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1.  Lymphocyte subset infiltration patterns and HLA antigen status in colorectal carcinomas and adenomas. 
Gut  1996;38(1):85-89.
Fifty eight large bowel adenocarcinomas and 20 adenomas were studied immunohistochemically, using fresh frozen tissue sections, with regard to lymphocyte subpopulations (CD3, CD4, CD8, CD19, and CD20) in the inflammatory infiltrate and to expression of human leucocyte antigens (HLA-ABC, HLA-A2, and HLA-DR). The findings were related to differentiation and Duke's stage of carcinoma. The inflammatory infiltrate was found to have a phenotype that remained constant irrespective of the intensity of the inflammation. CD4 and CD3 positive cells predominated with fewer CD8 positive cells and a scanty diffuse CD19/20 positive cell population. CD19/20 follicular aggregates were common at the advancing margin of the carcinomas. There was no significant association with Duke's stage, differentiation or HLA status. HLA changes (ABC loss, A2 loss, and DR gain) were associated with differentiation, being more common and more extensive in poorly differentiated carcinomas. HLA-A2 loss was also associated with stage of progression of carcinoma. Inflammation associated with adenomas was found to have a similar phenotype to that associated with carcinomas. HLA changes in adenomas were uncommon, being seen in only one of our 20 cases.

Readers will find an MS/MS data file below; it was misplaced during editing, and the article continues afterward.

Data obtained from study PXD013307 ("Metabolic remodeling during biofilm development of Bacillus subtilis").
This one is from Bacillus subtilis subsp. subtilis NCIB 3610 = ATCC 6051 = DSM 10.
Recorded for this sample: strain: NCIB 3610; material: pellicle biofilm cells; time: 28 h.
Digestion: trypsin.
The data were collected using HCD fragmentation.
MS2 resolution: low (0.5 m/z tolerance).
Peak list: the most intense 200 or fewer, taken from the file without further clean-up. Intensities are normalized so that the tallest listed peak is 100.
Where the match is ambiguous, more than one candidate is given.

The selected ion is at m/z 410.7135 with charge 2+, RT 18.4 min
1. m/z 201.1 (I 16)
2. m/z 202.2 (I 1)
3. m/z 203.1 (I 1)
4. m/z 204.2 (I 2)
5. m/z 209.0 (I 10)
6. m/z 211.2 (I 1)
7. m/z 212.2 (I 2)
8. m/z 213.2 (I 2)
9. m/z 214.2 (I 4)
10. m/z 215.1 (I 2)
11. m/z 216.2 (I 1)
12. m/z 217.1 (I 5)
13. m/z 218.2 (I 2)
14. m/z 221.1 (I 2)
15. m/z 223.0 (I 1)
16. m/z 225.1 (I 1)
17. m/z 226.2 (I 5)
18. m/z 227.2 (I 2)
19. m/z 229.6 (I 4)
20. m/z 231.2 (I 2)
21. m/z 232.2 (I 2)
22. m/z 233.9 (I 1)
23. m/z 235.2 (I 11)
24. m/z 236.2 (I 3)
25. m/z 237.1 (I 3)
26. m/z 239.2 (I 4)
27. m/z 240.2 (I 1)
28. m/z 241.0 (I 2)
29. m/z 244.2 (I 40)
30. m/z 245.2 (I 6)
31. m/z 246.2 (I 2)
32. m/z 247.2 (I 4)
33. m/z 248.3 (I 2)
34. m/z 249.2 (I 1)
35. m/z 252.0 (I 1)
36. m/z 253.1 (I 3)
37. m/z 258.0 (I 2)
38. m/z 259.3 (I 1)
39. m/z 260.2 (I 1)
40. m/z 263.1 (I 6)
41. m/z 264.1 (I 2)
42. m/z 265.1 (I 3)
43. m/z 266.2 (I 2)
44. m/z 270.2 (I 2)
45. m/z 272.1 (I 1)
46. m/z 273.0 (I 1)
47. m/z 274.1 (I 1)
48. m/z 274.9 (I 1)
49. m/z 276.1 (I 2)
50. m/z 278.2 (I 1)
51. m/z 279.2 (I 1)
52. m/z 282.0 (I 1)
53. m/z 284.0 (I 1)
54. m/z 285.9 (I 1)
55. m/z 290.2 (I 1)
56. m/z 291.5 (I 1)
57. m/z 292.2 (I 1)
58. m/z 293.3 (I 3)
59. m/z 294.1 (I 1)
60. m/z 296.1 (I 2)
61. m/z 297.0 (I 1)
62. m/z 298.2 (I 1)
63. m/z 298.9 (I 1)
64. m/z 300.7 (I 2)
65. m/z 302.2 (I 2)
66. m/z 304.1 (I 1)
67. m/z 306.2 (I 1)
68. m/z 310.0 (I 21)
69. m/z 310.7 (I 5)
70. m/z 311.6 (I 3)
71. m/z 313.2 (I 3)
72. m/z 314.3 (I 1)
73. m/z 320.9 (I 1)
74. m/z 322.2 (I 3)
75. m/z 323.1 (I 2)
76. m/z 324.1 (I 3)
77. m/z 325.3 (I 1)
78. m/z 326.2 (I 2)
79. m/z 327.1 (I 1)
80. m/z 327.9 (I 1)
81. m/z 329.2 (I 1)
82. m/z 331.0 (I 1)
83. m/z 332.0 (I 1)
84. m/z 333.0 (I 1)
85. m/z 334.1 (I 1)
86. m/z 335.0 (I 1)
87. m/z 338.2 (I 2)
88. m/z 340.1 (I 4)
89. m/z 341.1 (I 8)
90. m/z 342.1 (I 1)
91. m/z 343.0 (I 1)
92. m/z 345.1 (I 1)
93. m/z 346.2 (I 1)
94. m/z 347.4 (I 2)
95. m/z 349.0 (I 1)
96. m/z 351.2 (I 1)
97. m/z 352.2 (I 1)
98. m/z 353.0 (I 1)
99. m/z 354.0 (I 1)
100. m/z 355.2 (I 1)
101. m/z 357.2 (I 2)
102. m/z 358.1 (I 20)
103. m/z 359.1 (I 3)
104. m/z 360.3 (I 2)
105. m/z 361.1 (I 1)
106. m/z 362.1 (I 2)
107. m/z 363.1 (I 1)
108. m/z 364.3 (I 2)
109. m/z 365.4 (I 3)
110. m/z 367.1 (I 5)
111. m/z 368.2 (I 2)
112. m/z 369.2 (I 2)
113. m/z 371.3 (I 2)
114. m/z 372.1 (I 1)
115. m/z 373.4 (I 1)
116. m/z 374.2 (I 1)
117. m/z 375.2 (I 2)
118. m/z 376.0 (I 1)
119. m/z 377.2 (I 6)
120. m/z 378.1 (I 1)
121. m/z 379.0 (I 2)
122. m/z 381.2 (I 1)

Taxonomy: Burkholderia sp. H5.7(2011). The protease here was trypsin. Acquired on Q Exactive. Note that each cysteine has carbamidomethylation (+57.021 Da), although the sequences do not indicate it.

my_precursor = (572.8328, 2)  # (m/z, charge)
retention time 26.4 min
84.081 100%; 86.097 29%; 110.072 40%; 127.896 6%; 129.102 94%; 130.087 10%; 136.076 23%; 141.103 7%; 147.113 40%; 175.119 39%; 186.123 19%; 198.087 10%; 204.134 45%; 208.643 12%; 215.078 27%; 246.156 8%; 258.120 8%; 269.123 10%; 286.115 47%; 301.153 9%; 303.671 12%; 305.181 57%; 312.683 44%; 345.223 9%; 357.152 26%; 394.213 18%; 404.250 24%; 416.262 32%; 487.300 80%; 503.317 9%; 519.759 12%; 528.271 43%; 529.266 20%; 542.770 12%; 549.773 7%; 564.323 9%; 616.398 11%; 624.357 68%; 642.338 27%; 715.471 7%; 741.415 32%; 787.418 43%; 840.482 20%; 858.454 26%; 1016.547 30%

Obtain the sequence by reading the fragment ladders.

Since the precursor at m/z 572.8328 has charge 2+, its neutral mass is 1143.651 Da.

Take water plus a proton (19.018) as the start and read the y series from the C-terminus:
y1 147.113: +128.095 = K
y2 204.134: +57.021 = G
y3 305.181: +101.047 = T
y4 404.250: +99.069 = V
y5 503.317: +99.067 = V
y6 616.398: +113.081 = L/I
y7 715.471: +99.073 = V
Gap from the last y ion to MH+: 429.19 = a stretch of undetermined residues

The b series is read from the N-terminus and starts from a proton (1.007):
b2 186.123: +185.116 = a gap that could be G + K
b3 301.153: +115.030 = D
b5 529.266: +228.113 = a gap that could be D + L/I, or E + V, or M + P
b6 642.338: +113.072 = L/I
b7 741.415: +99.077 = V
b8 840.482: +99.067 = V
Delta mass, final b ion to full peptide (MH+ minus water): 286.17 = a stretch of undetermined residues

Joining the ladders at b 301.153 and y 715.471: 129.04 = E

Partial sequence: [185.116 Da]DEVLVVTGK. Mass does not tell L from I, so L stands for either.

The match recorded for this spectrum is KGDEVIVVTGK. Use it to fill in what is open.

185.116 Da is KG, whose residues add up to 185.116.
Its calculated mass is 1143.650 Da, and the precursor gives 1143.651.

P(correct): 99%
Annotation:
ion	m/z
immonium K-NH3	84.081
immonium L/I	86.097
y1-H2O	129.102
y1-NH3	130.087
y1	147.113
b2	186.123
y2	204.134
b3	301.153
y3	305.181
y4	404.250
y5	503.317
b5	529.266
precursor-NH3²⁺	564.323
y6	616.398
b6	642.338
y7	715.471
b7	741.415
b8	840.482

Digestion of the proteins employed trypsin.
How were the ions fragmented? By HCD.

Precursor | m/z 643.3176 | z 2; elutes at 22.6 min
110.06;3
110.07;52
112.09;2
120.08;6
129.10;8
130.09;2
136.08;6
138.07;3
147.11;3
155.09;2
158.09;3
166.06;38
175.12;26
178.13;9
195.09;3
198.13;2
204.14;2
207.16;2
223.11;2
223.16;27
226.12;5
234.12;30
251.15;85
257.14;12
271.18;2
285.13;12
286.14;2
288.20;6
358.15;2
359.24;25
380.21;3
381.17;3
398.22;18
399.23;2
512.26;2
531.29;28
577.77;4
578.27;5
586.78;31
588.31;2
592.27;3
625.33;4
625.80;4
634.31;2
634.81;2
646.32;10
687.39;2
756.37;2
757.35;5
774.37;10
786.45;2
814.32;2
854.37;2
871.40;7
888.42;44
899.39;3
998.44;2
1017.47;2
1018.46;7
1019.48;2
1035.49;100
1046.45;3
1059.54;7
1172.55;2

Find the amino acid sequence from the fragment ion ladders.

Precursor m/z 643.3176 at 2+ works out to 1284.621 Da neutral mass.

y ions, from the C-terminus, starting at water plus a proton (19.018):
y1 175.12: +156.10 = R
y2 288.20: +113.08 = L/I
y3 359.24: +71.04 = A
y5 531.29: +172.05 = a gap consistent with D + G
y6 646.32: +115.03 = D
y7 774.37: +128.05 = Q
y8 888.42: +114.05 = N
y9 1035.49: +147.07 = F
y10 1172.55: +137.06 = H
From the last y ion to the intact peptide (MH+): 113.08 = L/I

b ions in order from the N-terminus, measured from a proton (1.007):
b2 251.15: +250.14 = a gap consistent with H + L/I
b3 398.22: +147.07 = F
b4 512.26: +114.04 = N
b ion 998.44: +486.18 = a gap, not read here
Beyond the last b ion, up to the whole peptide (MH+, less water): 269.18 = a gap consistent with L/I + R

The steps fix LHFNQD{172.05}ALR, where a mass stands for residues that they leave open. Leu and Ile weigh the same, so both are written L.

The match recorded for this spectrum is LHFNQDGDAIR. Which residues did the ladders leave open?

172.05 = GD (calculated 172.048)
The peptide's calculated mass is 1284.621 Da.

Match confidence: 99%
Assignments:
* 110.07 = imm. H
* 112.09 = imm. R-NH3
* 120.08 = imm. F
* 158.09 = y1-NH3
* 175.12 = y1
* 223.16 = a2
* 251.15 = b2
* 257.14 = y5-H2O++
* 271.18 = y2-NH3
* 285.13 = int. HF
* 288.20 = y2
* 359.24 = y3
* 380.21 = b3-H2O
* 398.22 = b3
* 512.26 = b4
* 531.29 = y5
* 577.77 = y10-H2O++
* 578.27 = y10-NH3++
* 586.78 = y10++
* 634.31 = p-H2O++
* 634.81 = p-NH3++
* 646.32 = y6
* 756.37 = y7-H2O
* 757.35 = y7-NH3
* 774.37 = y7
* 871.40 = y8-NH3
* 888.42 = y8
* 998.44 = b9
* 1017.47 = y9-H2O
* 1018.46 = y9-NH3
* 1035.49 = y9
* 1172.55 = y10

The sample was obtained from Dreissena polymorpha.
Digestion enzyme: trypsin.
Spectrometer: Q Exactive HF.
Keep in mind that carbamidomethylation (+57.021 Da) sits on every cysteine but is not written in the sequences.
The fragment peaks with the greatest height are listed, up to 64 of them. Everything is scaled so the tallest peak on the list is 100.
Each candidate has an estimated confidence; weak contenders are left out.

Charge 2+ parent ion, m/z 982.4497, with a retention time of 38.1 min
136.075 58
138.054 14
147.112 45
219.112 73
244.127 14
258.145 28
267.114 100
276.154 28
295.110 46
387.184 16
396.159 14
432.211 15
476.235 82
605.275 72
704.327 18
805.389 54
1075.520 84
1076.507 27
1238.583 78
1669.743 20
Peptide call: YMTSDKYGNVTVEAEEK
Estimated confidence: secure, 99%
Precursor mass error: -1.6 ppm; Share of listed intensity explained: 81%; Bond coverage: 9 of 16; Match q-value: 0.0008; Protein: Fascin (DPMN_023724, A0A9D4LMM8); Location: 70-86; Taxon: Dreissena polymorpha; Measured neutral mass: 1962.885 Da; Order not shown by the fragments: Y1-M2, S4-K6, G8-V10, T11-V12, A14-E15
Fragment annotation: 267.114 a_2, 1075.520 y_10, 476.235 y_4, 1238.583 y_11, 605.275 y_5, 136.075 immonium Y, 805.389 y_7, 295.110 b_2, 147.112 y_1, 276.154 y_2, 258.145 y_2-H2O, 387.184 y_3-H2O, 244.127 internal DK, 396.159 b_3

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PMCID: PMC1382984  PMID: 8566865
2.  Cell proliferation in the gastric corpus in Helicobacter pylori associated gastritis and after gastric resection. 
Gut  1995;36(3):351-353.